First amendment interpretation flawed in pledge case |

First amendment interpretation flawed in pledge case

Congress shall make no law respecting an establishment of religion, or prohibiting the free exercise thereof; or abridging the freedom of speech, or of the press, or the right of the people peaceably to assemble, and to petition the Government for redress of grievances. (First Amendment, enacted 1791).

As this column has often opined, the First Amendment is “overrated.” In the areas of religious expression and freedom of speech, the First Amendment has been interpreted in ways unfamiliar to its authors and far beyond their intent.


Take the recent San Francisco based U.S. Court of Appeals decision that the words “under God” are unconstitutional and inappropriate for school children in their morning ceremony. The Court wrote:

“A profession that we are a nation ‘under God” is identical, for

Establishment Clause purposes, to a profession that we are a nation ‘under Jesus,’ a nation ‘under Vishnu,’ a nation ‘under Zeus,’ or a nation ‘under no god,’ because none of these professions can be neutral with respect to religion.”


As we all know from following the Pledge of Allegiance case, the words “under God” violate the principle of separation of church and state. Wait a minute, where’s the separation of church and state language in the First Amendment? It isn’t there.

The intent of Congress in enacting the First Amendment was to prohibit state support for an official church, like the “established” church in England at the time, the Anglican Church.

Do the words “under God” establish a religion or prohibit the free exercise thereof? No. And that should be the question.

But through a series of Supreme Court holdings, the so-called Establishment Clause in the First Amendment has been interpreted to bar any government action that “advances,” “sponsors,” “coerces” or “endorses” religious faith. Church and state must be independent and separate, no matter how de minimus the connection.

That’s why we don’t see cr?ches at public facilities, or crosses on public land. That’s why public school kids are denied the opportunity to say prayers in school or at graduation ceremonies.


Here are some excerpts from the dissenting Judge in the Pledge case:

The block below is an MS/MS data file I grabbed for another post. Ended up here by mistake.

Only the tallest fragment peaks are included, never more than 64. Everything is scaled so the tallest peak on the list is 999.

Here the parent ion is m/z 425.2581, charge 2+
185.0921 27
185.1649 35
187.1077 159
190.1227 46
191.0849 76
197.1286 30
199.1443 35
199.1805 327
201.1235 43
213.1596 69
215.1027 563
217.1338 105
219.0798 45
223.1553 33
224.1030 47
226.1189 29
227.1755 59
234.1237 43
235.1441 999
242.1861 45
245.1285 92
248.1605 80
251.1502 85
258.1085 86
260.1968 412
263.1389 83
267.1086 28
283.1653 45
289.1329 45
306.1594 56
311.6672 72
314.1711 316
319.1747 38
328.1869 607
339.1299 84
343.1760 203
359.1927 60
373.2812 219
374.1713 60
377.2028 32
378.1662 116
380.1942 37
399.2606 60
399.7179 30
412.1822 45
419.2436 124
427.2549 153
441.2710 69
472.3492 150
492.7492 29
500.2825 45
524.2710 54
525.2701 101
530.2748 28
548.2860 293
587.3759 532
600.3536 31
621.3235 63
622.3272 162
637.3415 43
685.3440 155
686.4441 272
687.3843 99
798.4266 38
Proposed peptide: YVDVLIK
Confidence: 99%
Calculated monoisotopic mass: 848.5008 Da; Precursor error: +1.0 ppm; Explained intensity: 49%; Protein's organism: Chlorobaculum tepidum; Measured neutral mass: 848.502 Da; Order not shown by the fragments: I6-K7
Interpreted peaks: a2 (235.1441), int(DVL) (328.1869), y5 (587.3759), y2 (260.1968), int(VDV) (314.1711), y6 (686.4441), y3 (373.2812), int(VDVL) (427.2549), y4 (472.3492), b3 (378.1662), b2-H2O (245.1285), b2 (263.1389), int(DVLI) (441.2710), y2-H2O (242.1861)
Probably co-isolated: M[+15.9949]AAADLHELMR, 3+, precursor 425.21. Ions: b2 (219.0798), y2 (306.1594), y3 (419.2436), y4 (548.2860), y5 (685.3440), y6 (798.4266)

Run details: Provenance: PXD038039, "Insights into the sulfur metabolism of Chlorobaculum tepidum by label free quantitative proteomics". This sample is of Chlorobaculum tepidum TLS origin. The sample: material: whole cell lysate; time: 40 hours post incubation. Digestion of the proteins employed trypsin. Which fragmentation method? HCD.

We should recognize that [the Establishment clauses] were not designed to drive religious expression out of public thought; they were written to avoid discrimination. Such phrases as ‘In God We Trust,’ or ‘under God’ have no tendency to establish a religion in this country or to suppress anyone’s exercise, or non-exercise, of religion, except in the fevered eye of persons who most fervently would like to drive all tincture of religion out of the public life of our polity.

We will soon find ourselves prohibited from using our album of patriotic songs in many public settings. ‘God Bless America’ and ‘America The

Beautiful’ . . . . And currency beware! . . .

In short, I cannot accept the eliding of the simple phrase ‘under God’ from our Pledge of Allegiance, when it is obvious that its tendency to establish religion in this country or to interfere with the free exercise (or non-exercise) of religion is de minimus.”


My personal indignation about removing “under God” was a bit tempered when I learned that Congress added the phrase to the Pledge of Allegiance in 1954. The words apparently were inserted as a statement against the godless communists — at the height of the Cold War.


The Pledge case will be appealed to the full panel of the federal 9th

Circuit or to the U.S. Supreme Court. The 9th Circuit Court of Appeals, which governs the western states, is considered the most liberal in the federal judiciary. It is certainly the most overturned by the Supreme


I would have put my money on the Supreme Court invalidating Congress’ 1954 decision to insert “under God” into the Pledge; however, last week the Court in a 5-4 decision, upheld a school voucher program, which was claimed to be pro-religion as public school kids may receive a $2,500-a-year stipend to attend the private school of their choice, which by-and-large would mean a Catholic school.

In other words, at least five Supreme Court Justices felt the voucher program was neutral toward religion. Whether they can reach the same conclusion on the Pledge case remains to be seen.


If “under God” violates the First Amendment of government sponsorship of religion, removing “In God We Trust” from our coins will be the next target.

Let’s play this out. If it is illegal to include ‘under God’ in the Pledge it is probably illegal to own coins with “In God We Trust.” We all go to


I am betting that the Pledge of Allegiance as we have recited it since we were little kids, will stay the same.

Jim Porter is an attorney with Porter-Simon, with offices in Truckee, South Lake Tahoe and Reno. He is a mediator and was the Governor’s appointee to the Bipartisan McPherson Commission and the California Fair Political Practices Commission.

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